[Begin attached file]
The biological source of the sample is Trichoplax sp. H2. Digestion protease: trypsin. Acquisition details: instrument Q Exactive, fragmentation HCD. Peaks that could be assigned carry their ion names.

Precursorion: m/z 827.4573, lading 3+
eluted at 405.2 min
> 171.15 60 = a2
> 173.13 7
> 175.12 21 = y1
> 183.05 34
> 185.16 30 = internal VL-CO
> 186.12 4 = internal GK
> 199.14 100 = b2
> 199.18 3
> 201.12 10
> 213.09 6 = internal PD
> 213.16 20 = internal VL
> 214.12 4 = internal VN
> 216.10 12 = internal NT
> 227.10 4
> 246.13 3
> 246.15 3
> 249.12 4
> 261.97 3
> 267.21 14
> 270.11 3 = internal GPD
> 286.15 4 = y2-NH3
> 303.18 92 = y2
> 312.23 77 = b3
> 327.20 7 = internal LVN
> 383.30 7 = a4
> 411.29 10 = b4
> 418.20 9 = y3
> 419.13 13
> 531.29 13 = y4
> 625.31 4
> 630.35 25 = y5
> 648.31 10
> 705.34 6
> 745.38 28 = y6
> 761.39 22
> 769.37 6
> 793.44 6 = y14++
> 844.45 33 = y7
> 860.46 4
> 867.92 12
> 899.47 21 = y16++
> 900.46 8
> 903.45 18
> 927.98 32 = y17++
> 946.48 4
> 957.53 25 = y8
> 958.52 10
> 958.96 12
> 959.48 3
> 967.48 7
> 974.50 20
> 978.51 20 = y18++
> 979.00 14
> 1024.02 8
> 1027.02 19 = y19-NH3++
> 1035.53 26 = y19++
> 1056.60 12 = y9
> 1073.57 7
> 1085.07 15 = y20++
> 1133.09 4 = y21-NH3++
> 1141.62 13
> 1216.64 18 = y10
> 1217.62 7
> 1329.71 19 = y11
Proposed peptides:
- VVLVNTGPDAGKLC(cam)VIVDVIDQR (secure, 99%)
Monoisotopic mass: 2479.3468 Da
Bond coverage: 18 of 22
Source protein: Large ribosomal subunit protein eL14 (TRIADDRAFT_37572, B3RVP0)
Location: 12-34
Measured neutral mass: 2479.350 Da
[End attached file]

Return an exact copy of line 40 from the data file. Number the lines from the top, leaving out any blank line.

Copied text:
> 793.44 6 = y14++